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Sources | Medically Reviewed on 09/30/2016 Reviewed by Maryann Tomovich Jacobsen, MS, RD on September 30, 2016

IMAGES PROVIDED BY:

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SOURCES:

National Institutes of Health: “How Sugars and Sweeteners Affect Your Health,” “Total N-nitroso compounds and their precursors in hot dogs and in the gastrointestinal tract and feces of rats and mice: possible etiologic agents for colon cancer,” “Processed meat 'causes cancer' warns WHO report,” “Effects of Soft Drink Consumption on Nutrition and Health: A Systematic Review and Meta-Analysis,” “Diet Beverages and Body Weight.”

USDA Nutritional Data.

Fooducate.

Harvard Health Publications: “Is there a link between diet soda and heart disease?”

Harvard School of Public Health: The Nutrition Source, “Ask the Expert: Healthy Fats,” “Higher risk of heart disease, diabetes from eating processed meats,” “Ask the Expert: Concerns about canola oil.”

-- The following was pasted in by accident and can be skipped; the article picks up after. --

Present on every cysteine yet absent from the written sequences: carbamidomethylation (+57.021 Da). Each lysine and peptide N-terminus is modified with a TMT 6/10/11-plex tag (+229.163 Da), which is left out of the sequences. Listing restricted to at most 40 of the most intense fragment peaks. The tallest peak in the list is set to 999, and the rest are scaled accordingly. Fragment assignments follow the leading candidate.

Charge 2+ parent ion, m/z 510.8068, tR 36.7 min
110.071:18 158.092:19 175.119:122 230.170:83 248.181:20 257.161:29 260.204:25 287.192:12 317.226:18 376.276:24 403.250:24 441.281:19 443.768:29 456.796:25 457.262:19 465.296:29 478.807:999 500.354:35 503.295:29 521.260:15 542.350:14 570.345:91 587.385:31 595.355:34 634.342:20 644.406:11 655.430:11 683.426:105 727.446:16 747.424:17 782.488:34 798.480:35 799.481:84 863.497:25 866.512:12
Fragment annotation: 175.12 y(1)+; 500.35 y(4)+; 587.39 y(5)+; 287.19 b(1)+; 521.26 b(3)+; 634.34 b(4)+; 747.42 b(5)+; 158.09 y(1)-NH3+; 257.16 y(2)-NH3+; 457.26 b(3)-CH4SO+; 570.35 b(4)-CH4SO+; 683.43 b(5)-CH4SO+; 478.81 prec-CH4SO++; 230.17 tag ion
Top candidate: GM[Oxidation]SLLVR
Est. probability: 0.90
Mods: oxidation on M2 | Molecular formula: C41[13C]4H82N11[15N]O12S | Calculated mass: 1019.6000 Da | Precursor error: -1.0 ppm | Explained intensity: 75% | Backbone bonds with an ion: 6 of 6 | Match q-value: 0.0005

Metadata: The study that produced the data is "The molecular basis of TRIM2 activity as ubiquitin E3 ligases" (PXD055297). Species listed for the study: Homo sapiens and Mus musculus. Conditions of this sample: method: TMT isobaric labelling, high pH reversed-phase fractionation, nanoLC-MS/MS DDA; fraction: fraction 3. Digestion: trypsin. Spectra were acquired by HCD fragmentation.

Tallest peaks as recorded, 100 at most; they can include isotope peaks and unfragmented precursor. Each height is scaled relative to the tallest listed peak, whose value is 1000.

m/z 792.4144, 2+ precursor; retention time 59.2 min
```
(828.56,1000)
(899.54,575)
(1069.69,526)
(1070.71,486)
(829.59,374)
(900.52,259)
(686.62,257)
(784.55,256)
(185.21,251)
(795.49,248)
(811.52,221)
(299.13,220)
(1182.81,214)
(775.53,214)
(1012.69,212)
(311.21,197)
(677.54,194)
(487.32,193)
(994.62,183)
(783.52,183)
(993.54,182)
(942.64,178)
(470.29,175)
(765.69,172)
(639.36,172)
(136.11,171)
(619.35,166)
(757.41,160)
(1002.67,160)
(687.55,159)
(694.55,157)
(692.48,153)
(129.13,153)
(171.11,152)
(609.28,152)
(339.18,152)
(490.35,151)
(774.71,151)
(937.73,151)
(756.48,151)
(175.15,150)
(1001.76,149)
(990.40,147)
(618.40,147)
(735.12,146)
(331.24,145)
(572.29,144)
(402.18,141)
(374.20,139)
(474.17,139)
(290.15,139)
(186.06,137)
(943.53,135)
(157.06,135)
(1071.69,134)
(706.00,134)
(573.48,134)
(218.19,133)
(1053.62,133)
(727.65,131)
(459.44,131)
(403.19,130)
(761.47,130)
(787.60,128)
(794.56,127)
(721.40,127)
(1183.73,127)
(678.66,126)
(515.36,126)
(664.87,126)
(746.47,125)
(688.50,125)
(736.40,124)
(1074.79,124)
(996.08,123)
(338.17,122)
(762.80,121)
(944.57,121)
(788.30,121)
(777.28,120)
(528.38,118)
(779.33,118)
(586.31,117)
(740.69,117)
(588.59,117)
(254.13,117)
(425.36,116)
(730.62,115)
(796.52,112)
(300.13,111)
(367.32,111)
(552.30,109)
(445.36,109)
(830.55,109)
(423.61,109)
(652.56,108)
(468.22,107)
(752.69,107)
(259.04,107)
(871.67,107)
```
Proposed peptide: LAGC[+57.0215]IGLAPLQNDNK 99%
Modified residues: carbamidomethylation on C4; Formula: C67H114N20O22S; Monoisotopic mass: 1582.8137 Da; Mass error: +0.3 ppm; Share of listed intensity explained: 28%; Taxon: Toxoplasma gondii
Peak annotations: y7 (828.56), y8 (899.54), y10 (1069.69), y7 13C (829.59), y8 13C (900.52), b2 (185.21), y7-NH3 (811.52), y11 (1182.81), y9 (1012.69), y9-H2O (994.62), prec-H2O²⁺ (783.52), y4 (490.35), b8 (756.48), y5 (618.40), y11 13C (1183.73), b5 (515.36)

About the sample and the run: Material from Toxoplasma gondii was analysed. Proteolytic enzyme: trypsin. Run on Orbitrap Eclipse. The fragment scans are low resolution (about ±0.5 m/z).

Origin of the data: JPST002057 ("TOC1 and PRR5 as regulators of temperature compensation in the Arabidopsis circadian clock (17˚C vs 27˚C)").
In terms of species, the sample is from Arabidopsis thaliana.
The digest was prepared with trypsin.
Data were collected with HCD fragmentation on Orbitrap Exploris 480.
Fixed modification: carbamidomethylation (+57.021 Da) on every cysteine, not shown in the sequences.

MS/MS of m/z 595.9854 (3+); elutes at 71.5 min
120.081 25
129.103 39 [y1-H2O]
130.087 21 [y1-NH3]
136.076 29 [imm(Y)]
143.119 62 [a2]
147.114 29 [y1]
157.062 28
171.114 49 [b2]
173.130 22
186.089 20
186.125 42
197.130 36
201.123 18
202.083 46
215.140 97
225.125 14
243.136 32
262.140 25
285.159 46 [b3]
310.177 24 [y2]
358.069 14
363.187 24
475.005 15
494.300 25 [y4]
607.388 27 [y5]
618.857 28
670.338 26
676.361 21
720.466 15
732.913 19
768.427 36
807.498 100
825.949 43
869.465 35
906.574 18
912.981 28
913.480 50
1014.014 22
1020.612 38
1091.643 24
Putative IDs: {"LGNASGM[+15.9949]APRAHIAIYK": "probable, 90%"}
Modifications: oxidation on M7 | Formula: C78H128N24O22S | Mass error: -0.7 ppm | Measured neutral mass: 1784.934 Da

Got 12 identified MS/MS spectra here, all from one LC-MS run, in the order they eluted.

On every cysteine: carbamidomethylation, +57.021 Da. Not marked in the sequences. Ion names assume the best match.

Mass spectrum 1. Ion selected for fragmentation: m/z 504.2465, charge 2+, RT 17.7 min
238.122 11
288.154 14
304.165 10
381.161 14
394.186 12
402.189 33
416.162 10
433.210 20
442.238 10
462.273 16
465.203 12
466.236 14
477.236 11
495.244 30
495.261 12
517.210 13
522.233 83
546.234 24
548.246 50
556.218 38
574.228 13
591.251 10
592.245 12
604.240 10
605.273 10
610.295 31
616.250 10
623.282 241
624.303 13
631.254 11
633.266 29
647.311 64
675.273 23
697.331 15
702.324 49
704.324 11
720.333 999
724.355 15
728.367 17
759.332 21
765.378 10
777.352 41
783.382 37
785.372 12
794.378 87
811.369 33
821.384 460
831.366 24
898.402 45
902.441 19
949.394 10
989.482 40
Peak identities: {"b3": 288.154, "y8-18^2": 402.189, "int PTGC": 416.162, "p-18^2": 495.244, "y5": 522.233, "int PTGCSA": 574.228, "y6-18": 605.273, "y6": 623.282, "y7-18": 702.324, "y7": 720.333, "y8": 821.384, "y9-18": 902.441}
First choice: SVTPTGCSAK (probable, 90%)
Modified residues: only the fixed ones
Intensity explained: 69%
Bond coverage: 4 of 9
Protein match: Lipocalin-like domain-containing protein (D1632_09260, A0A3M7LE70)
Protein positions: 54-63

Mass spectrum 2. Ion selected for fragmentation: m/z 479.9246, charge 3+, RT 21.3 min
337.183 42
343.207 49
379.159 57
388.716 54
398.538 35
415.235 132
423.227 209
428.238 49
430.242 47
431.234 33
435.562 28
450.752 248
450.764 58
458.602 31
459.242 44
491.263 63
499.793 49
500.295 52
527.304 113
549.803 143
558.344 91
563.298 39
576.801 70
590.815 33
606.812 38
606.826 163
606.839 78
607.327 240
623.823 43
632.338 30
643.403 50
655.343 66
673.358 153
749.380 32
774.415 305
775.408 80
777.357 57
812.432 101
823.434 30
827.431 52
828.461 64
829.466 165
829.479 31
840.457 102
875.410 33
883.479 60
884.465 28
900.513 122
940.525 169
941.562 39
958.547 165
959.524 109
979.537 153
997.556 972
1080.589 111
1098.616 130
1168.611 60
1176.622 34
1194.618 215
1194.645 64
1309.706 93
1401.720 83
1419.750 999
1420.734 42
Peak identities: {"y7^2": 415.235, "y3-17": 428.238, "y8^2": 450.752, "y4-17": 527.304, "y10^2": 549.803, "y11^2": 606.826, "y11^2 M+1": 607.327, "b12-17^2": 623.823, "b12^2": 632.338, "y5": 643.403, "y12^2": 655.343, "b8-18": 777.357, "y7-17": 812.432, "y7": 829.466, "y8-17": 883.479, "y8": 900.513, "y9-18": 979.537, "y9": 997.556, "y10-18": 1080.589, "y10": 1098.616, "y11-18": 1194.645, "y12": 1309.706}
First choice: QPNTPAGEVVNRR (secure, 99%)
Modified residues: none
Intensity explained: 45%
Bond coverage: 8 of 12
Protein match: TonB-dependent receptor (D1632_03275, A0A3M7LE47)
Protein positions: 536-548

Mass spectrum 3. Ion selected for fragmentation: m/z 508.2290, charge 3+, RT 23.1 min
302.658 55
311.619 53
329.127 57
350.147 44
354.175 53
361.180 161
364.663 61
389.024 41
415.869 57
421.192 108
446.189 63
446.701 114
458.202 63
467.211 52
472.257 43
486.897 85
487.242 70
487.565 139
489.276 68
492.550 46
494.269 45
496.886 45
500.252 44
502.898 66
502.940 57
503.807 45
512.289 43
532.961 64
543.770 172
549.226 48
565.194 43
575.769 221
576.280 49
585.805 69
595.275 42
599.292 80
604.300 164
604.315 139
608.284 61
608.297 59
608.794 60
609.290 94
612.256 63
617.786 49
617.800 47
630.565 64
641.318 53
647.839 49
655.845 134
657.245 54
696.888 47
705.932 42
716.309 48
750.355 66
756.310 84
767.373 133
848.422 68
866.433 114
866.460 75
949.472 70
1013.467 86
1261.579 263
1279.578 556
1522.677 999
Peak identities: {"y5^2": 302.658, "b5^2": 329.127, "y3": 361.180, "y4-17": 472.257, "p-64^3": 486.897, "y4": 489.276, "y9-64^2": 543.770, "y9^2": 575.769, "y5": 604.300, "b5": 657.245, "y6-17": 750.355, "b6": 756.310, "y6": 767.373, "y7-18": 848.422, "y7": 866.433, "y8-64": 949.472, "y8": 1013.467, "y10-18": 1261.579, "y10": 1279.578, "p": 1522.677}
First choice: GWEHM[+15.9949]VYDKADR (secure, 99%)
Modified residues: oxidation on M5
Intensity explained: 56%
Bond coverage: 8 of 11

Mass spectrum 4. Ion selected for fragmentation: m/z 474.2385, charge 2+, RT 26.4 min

Oreida Foods.

Healthguidance.org.

Dannon.

Coca-Cola.

Heinz Ketchup.

CDC.

CoffeeMate.

Virginia Tech: Family Nutrition Program.

Cleveland Clinic: “Dehydrated? These 7 Foods Will Satisfy Your Thirst and Hunger.”

The World’s Healthiest Foods: “Cucumbers.”

Reviewed by Maryann Tomovich Jacobsen, MS, RD on September 30, 2016

This tool does not provide medical advice. See additional information.

THIS TOOL DOES NOT PROVIDE MEDICAL ADVICE. It is intended for general informational purposes only and does not address individual circumstances. It is not a substitute for professional medical advice, diagnosis or treatment and should not be relied on to make decisions about your health. Never ignore professional medical advice in seeking treatment because of something you have read on the WebMD Site. If you think you may have a medical emergency, immediately call your doctor or dial 911.